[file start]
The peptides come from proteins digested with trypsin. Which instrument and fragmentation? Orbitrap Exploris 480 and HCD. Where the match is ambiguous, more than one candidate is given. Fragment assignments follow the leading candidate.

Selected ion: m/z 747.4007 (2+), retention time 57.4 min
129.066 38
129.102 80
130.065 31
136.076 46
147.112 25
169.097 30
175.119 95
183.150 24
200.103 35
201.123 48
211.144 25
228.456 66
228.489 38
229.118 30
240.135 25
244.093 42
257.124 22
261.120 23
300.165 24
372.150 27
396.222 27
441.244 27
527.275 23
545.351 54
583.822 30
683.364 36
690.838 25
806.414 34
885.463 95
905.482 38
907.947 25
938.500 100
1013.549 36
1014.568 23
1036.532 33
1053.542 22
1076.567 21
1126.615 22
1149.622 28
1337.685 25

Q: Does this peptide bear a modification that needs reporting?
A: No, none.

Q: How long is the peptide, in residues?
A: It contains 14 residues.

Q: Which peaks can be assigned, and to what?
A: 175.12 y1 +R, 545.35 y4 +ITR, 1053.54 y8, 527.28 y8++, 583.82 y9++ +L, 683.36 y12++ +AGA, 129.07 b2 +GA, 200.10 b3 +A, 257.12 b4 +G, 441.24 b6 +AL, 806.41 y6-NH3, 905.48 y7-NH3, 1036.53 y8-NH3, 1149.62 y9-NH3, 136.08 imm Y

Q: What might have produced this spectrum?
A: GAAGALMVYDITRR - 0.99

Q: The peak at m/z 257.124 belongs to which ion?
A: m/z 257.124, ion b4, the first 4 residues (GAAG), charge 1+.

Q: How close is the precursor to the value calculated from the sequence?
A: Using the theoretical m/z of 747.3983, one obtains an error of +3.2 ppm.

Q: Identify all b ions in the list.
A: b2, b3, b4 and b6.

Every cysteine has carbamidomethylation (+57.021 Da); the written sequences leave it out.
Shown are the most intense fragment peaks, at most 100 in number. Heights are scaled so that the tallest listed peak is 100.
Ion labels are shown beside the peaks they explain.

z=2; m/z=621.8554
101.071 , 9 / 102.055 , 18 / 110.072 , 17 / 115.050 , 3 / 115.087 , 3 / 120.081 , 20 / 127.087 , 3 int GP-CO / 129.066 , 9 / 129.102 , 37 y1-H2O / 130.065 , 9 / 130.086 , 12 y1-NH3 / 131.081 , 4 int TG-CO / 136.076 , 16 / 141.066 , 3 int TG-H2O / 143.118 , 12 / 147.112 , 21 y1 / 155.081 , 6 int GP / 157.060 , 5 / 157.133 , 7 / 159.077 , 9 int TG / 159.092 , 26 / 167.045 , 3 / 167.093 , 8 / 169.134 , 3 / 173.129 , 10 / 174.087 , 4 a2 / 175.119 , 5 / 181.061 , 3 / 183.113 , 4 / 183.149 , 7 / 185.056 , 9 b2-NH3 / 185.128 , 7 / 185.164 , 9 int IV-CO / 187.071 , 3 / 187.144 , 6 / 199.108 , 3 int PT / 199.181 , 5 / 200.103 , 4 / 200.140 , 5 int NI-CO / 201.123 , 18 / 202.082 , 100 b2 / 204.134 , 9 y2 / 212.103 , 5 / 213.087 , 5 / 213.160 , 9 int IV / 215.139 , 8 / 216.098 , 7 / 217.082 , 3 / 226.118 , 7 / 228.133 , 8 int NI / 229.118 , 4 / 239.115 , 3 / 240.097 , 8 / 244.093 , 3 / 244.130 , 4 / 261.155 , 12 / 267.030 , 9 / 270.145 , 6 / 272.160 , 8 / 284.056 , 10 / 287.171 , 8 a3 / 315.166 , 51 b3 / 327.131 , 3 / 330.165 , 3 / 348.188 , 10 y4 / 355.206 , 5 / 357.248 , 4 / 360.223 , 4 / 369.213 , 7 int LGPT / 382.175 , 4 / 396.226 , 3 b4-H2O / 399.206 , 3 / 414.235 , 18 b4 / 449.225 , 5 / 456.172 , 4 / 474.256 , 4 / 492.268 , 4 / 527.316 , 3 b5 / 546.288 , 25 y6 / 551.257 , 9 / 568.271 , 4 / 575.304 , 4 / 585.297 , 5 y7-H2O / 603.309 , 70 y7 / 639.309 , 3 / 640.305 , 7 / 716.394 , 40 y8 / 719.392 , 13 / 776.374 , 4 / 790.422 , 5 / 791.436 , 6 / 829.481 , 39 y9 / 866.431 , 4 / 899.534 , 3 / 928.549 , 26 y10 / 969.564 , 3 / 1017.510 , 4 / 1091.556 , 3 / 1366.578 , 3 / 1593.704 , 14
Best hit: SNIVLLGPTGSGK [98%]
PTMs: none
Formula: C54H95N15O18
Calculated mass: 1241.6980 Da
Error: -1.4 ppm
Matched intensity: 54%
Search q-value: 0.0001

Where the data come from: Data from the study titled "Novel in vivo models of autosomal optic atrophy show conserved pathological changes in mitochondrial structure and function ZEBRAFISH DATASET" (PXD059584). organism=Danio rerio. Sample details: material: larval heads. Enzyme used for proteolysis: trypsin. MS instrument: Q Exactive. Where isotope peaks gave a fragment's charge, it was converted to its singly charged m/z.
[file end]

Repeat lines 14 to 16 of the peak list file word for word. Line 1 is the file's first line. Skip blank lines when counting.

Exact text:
228.456 66
228.489 38
229.118 30